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Tag Archives: training in righteousness

Eyes on the Prize

The Olympics are a worldwide phenomenon.  It seems like for two weeks, everything else is put on hold.  There are no other important news stories.  Everyone focuses on the competition.

Are you one of those people who loves watching the drama of the Olympics unfold?  If so, what excites you about it?

Paul used the backdrop of the Olympics to explain his view of the ministry.  Listen to how he puts it.

Do you not know that in a race all the runners run, but only one gets the prize?  Run in such a way as to get the prize.
1 Corinthians 9:24

In the ministry, we’re competing for the prize.  The prize is your destiny in Christ.  It should be your reason for living.

The fact is that only one gets the prize.  It’s the one who pushes himself out in front and crosses the finish line first.  Please understand that I’m not talking about racing against other believers.

No, you’re racing against yourself.  Your lazy self, your proud self, your distracted self, and your “all for Christ” self.  They’re all running against each other.  Run in such a way that you get the prize the Lord has called you to receive.

Paul tells us how this is accomplished.

Everyone who competes in the games goes into strict training.  They do it to get a crown that will not last; but we do it to get a crown that will last forever.  Therefore I do not run like a man running aimlessly; I do not fight like a man beating the air.  No, I beat my body and make it my slave so that after I have preached to others, I myself will not be disqualified for the prize.
1 Corinthians 9:25-27

The first key is strict training versus running aimlessly.  We need to focus on our calling in Christ.  What is it that the Lord wants you to accomplish?  What will it take for you to lay hold of it?

This is something that we need to hear in our generation.  We get so distracted by all that’s happening around us.  There are so many opportunities to participate in.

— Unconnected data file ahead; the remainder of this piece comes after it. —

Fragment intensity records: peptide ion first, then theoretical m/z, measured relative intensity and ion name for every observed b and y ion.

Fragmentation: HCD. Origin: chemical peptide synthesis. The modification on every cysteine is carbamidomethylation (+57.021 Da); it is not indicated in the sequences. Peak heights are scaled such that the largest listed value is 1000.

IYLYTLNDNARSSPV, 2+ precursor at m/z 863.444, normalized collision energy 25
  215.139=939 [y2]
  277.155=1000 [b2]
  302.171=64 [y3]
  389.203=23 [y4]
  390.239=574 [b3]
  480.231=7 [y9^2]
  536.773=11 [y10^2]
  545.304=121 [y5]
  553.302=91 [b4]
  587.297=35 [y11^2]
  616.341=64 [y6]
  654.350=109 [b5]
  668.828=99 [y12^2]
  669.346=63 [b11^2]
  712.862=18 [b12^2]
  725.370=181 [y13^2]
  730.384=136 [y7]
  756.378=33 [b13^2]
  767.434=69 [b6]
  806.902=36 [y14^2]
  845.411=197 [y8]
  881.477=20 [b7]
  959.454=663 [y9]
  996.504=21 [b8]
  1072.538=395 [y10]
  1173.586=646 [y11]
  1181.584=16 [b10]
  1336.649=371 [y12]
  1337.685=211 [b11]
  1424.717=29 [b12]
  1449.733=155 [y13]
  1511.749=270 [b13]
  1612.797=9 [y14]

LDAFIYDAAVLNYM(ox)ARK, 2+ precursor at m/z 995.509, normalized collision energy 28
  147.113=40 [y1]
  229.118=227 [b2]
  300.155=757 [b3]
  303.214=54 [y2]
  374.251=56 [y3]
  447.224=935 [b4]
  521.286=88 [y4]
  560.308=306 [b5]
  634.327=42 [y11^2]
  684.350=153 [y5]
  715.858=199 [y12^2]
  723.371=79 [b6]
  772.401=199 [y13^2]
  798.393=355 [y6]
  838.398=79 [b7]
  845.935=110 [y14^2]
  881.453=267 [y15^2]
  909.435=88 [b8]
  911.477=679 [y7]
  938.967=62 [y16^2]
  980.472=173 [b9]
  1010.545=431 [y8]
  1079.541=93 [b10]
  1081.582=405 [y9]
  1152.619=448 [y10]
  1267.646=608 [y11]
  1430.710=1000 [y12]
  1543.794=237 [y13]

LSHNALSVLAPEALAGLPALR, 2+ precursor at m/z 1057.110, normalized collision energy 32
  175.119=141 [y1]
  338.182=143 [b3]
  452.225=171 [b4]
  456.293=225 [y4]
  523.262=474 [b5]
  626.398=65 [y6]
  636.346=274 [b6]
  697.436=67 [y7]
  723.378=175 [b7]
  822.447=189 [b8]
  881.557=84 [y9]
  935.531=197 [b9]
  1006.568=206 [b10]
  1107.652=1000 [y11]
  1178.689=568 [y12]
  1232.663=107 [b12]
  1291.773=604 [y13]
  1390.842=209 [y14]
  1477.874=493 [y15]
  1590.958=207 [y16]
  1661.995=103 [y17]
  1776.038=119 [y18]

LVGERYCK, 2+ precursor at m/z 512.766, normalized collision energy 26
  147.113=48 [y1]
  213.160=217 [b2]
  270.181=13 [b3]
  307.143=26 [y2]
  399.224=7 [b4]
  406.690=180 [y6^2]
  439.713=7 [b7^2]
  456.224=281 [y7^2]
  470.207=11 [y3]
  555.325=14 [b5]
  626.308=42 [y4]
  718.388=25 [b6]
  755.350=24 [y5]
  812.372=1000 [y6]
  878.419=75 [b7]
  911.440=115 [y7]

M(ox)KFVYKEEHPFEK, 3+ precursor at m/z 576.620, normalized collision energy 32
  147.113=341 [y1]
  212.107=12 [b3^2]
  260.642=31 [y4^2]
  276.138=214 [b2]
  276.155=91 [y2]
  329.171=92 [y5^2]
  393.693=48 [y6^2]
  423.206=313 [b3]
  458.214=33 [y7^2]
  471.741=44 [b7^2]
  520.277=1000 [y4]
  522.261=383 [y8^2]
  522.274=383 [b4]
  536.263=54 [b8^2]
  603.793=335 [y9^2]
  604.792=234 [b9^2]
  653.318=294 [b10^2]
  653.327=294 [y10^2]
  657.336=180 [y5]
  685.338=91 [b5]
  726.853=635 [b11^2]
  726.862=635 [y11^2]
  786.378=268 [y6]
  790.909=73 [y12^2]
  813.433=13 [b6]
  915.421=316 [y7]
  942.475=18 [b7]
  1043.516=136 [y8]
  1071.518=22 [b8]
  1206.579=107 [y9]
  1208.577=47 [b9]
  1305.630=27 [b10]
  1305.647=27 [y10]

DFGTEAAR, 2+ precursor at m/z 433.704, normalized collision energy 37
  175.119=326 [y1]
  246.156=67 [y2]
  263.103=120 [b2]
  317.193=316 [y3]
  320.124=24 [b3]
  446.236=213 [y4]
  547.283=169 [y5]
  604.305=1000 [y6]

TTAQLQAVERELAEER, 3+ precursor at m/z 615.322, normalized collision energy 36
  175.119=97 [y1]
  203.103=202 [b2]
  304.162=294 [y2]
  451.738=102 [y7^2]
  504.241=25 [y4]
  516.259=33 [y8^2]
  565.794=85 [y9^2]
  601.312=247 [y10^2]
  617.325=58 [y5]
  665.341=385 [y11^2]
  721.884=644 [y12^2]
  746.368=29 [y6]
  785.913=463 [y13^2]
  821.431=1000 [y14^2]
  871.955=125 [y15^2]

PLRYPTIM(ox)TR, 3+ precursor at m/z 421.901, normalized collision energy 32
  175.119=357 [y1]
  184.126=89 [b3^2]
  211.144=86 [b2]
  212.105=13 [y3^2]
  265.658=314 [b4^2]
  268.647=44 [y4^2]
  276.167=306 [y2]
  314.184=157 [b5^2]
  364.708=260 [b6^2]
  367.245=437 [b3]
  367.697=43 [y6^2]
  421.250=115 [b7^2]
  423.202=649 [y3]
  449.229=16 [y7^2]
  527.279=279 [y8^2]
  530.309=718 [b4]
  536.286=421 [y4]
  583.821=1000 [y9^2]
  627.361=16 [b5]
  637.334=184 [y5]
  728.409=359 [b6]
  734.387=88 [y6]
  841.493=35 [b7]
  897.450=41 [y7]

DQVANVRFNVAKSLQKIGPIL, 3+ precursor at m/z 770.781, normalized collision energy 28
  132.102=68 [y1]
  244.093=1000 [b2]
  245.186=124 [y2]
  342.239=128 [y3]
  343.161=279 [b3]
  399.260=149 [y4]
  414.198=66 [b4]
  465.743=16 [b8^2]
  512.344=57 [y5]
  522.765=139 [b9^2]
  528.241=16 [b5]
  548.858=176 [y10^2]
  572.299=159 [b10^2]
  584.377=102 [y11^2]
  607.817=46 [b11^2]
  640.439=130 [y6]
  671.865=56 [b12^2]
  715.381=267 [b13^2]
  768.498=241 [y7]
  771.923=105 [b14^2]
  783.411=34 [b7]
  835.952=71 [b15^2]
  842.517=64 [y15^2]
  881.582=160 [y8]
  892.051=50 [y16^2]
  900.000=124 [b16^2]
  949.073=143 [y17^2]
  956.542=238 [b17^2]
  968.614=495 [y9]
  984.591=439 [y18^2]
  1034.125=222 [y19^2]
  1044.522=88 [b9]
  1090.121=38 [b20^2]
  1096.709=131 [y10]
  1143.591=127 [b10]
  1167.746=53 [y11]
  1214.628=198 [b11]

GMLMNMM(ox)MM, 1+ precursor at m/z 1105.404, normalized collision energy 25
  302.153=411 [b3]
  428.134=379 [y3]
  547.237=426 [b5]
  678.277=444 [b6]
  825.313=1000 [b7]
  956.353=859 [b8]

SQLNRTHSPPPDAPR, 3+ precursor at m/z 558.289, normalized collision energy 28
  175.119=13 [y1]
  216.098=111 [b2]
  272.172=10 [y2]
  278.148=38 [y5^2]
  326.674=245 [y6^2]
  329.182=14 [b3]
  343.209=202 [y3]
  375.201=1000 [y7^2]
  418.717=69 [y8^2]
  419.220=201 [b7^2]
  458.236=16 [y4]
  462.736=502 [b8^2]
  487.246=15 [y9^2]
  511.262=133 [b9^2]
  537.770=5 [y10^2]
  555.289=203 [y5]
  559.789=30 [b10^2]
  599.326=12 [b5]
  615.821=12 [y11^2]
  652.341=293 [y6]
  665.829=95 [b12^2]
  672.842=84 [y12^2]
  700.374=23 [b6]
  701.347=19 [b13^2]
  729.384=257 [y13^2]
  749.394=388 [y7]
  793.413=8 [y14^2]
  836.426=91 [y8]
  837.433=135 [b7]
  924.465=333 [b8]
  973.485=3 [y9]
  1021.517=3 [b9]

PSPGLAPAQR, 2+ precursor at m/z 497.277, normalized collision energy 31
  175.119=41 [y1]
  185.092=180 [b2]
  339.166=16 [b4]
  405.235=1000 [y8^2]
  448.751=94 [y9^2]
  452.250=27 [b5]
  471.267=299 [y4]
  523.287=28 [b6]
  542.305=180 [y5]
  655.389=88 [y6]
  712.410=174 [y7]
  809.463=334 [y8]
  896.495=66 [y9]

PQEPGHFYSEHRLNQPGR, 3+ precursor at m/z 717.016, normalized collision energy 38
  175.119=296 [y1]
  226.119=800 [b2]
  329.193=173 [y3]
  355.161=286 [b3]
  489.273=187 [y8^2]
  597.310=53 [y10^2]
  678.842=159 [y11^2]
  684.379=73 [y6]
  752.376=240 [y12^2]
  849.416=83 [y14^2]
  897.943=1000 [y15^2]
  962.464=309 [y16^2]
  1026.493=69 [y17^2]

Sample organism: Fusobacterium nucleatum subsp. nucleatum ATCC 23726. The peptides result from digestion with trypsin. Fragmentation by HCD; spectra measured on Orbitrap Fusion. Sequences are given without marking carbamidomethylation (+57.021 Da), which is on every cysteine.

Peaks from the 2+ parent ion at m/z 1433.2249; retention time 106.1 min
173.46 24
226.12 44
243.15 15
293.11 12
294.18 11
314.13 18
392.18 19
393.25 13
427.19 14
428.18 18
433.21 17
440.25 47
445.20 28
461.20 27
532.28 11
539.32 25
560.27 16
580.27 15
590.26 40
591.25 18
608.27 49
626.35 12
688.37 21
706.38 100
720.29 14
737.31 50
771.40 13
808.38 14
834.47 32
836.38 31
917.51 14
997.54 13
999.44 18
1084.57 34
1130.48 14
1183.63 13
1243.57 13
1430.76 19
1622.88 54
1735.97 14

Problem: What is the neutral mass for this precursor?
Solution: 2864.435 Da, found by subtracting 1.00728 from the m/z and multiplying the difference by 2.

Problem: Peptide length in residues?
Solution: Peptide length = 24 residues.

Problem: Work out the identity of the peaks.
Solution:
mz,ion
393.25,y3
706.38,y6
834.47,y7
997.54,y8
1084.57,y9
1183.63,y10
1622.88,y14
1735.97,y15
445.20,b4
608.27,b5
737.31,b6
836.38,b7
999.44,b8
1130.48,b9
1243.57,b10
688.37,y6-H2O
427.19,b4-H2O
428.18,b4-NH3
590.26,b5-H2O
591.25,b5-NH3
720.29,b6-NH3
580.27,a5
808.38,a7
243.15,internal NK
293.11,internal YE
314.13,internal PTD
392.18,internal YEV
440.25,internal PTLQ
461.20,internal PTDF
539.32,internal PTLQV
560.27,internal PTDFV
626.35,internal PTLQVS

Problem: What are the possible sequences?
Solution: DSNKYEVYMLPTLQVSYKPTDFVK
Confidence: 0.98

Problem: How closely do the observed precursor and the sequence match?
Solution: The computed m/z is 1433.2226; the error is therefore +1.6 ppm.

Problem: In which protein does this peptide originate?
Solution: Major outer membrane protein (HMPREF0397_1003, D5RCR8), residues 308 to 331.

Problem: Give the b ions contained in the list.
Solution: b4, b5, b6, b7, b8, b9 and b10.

I wish it were simply a matter of right and wrong, but it’s not.  It’s about what you want to accomplish for eternity.

There’s nothing wrong with eating a hot fudge sundae.  However, if you’re training to run a marathon, then it’s not the best food choice.  In our ministry, we avoid certain activities, not because they’re wrong, but because they’re counter-productive to what we want to accomplish.

The other issue is beating the air versus beating my body.  This makes it clear that we truly are competing against our own selves.

Who is going to be in charge?  Will the desires of my flesh determine my destiny?  Or will I, instead, let my spirit lead me into God’s perfect will for my life?

These are the things we need to deal with on a daily basis.  We put the flesh down and build the spirit up.

Of course, that’s not easy or comfortable.  I’m talking about fasting and prayer.  Then there’s prayer in the spirit and meditating on the Word of God.  I also have to be in right relationship with my fellow believers.

Do I have to do these things in order to be a “good Christian”?  Absolutely not.

Unless…your goal is to win the prize of your destiny in Christ.

Question: What is your “strict training” that pushes you toward the prize?

© 2019 Nick Zaccardi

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Posted by on May 1, 2019 in Ministry, Revival, Spiritual Walk

 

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No Pain, No Gain

JogI’ve been posting about the uses of Scripture as listed in 2 Timothy 3:16. Today I’m going to talk about training in righteousness.

This word training means to mentor or to train up like a child from infancy to adulthood. The Bible is written for all. It doesn’t matter where you are in your spiritual walk.

If you’re a baby Christian, who was just saved, it can be your milk bottle. If you’re mature in the Lord, it has the meat of the deep truths of God. It can satisfy any hunger.

But what exactly does it train us in? Paul is very specific – training in righteousness.

In Scripture, you’ll find that righteousness is the whole package of what Christ has paid for on the cross. Throughout the Word righteousness is associated with: Rewards, victory in battle, prosperity, salvation, honor, life, and healing. Scripture truly is the owner’s manual for our walk with the Lord.

When Paul speaks about training in righteousness, he’s talking about the whole plan of God for your life. The job of Scripture is to take you from wherever the Lord found you when you were saved to the heights of His perfect plan for your life.

No discipline seems pleasant at the time, but painful. Later on, however, it produces a harvest of righteousness and peace for those who have been trained by it.